One of the earliest Christian sites in Britain – has been a centre of Christianity since A.D. 634, when St Birinus began a mission to Wessex. The imposing church is all that remains of an Augustinian abbey, founded in 1140. It was enlarged in the 13th and 14th centuries and restored in the I9th. It has good medieval stained glass, a remarkable Jesse window, and a rare lead font.
Abingdon Baptist Church
Home to one of the oldest Baptist churches in England, dating from the mid 17th century. The present building is around 175 years old.
The church consists of a nave (built in the 12th century), south aisle (13th century), chancel (14th century), a west tower and a south porch (both 19th century). The walls, which are built of chalk with stone dressings, are plastered internally and rendered externally.
All Saints Church was built of flint and stone in 1861.
Small Mediaeval church , peaceful and charming
The present church in Cuddesdon was built in about 1180 over the foundations of an earlier 12th-century church. It originally had only a single nave; the side aisles were added in 1240. The 14th century saw the roofs of the aisles raised and the addition of the south porch The chancel was rebuilt in the late 14th century and maybe again about 1500.
After the Dissolution of the Monasteries (1538-41), the church was no longer under the care of Abingdon Abbey and began to fall into decay. It was rescued around 1630, when a local builder supervised repairs to the upper part of the tower, the south wall of the south transept, the nave roof, and the pews.
Grade II* listed.
C12 origins. Building materials consist of squared coursed stone, roughcast, stone rubble to the chancel and a stone slate roof.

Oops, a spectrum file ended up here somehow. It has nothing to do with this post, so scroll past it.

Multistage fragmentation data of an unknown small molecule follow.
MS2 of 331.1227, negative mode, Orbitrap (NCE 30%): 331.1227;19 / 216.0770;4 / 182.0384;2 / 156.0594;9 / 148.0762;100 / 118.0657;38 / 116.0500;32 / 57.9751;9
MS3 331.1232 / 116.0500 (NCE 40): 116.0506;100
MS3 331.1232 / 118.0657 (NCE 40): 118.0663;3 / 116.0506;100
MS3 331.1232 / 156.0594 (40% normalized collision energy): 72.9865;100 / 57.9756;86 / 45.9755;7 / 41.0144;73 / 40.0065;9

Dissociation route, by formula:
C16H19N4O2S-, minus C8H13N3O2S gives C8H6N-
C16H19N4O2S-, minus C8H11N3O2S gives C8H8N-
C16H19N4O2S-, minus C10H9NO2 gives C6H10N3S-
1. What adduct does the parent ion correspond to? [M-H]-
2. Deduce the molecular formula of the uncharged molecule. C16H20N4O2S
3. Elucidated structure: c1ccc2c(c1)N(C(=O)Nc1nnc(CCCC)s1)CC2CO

Central features include a C12 nave, C13 chancel, south aisle and a C16 tower.
Windows vary in style, with a combination of two and three light designs with examples of ‘Y’ tracery.
Other features of interest include a battlemented parapet and C19 fenestration in the nave and south aisle.
The Church is on a site of religious significance, the highest place on the
ridge. A 1200 year old yew tree is close to it. This was the heart of a
Saxon settlement, maybe with a wooden church. The foundations of our
church were laid in 1160.
Grade II* listed.
Early C13 origins.
Building materials consist of coursed dressed limestone with ashlar dressings, except the tower which is of uncoursed limestone rubble. The chancel roof is gabled and of stone slate, whilst the nave roof is of Welsh slate.
Central features include a chancel, north chapel, wide nave and west tower. The church was re-modelled C19 in Perpendicular and Early English styles.
Windows contain examples of three light Early English and Perpendicular designs. There are also original lancets in the east wall of the chancel.
The south porch is gabled and shelters a C14 doorway.
The tower is probably C13 and is three storeys high. It features original lancets and a stair turret in the north east corner.
Early C13 archway between the chancel and north chapel.
Set in open fields, this attractive small church of silver grey brick with stone dressings was built in 1842 by J. Turner, with the chancel added in 1872 by his son J.G. Turner. The poet Wilfred Owen’s parents are buried in the churchyard.
Grade II* listed.
Building materials consist of coursed limestone rubble and squared, coursed limestone. The roofs are steeply pitched lead with stone coped gables.
Features include a nave, chancel, north aisle, south porch and west tower.